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What It Means to Disappear Here q&a preview by Jeremy J. Kamps
March 31, 2013

What is your job on this show?

What is your show about?
In WHAT IT MEANS TO DISAPPEAR HERE, one woman’s story of motherhood, love, and sacrifice runs parallel to the political reality of “Plan Colombia,” a US-backed drug war policy that has brought devastation to an already war torn nation.

When did you know you wanted to work in the theater, and why?
Moments that I know I want to work in theatre happen everyday. The first was probably by the way my parents put me to bed at night. On my mother’s nights to tuck me in, she told me epic stories. On my father’s nights, we created epic prayers that became lessons in global justice. He would tell me about a place in the world where there were problems, we would talk about it and then add it to the prayer list. The combination of stories and social justice made sense to me and the only way to make them mean something was to make them come alive. Theatre can do that. The moment that was probably the most formative was when at the age of 14 in a a span of just a few months, my parents took me to see The Seagull at The Guthrie, Fences in Milwaukee and A Raisin in the Sun in Chicago. After that, I wrote my first full play, and knew I would write plays for the rest of my life.

Why do you do theater (as opposed to film, or TV, or something not in the entertainment field)?
The shared, live experience of audience and artists is the purest form of compassion and human connection. I honor and admire the power of story in any medium, but putting it on stage, flesh and blood, allows the audience to truly know the people in the story. Most of the audience who comes to see What It Means To Disappear Here will be from the US and perhaps unfamiliar with Disappearances, Displacements and what the Drug War means to individual lives in Colombia. After this play, because Yulieth is there -- you can’t pause her or rewind her or watch the rest of her later. You can’t multi-task while she plays in the background. She’s there and you are in the same place with her. For these two hours, she can’t be ignored or left off the News or political agendas. And hopefully, after knowing someone like Yulieth, you will see yourself and your connection to the world in a new way, if even a little. TV and Film also have the capacity to do this, and some could certainly make cogent arguments that TV and Film can do it better, but for me, there’s something about the real possibility of being able to touch a character and the fear that you could get someone else’s blood on your new shirt, that evokes a deeper and more genuine compassion within us.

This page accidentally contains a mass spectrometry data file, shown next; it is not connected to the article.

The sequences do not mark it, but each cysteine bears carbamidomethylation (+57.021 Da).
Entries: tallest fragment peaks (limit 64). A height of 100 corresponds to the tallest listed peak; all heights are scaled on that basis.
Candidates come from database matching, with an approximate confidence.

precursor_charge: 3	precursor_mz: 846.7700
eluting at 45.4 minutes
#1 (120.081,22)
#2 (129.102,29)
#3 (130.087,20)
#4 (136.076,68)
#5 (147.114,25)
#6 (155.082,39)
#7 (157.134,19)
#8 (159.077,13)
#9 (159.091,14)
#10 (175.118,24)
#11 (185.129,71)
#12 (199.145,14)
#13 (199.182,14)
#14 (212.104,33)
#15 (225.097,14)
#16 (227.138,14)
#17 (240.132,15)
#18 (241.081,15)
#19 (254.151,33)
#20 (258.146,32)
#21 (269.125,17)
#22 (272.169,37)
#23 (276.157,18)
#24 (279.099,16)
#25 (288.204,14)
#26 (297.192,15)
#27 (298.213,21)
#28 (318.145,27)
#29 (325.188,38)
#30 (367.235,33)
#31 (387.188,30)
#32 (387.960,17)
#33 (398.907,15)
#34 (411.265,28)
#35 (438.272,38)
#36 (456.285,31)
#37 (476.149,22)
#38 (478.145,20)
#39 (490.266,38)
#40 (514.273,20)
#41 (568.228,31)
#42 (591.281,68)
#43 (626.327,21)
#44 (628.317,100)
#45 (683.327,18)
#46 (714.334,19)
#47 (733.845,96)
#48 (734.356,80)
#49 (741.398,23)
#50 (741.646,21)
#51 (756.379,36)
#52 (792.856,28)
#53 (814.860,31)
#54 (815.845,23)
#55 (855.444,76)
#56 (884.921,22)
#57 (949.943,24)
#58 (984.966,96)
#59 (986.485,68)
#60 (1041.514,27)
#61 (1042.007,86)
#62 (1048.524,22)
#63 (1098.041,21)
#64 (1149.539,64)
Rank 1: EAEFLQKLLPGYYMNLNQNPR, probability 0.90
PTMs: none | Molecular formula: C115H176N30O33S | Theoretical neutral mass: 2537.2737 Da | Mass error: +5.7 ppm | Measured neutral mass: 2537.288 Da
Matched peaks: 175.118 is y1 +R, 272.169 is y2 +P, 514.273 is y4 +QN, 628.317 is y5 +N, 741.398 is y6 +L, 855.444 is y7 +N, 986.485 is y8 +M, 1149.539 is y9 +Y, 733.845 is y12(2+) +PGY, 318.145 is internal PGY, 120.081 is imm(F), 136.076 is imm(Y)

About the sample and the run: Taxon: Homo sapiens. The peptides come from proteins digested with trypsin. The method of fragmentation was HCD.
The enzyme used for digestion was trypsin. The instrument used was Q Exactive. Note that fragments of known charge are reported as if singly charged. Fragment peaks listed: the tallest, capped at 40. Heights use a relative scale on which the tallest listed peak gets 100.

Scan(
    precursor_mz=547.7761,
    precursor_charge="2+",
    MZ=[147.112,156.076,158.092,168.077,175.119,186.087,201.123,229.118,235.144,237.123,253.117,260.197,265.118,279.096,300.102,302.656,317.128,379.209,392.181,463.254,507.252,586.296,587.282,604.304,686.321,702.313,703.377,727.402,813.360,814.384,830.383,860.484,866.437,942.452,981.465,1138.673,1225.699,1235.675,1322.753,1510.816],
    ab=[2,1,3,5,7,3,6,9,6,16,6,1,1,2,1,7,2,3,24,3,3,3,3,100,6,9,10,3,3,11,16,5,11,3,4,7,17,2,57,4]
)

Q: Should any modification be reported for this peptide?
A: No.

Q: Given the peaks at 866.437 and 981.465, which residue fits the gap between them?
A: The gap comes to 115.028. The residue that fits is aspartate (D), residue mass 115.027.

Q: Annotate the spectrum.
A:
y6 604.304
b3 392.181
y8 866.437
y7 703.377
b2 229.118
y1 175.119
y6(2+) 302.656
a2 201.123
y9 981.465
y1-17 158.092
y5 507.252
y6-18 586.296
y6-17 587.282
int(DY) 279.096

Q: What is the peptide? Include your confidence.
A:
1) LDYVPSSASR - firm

Why did you want to write/direct/produce/act in/work on this show?
3. I wrote What It Means To Disappear Here because, like many of my plays, I want to explore the central issue of our time: a tumultuous yet auspicious transition into becoming a global community. In this era of “Globalization,” we are interconnected through the web and TV, but how do we connect face-to-face? CEOs for international corporations sit in the same flights as refugees, forced to leave their homes. We have statistics about and fundraising for those suffering from famine, displacement and violence, but what gets lost in the numbers? For What It Means To Disappear Here, through the lives of Yulieth and each character, I hope to examine what “Plan Colombia” (US-Colombia strategy on the Drug Trade) really is. Colombia’s military is the third most funded by US tax dollars in the world. I want to try to take a closer look at the lives it affects so we can know them as actual people. I hope that Yulieth’s story reveals our shared sense of humanity and evokes compassion. In this time of developing a sense of belonging to a global community, compassion is a political act

Which famous person would you most like to get a fan letter from: Denzel Washington, Maggie Smith, Ang Lee, Jennifer Lawrence?
Denzel Washington.

How important is diversity to you in the theater you see/make?
Diversity is the central part of everything play I write, and the life I seek to live.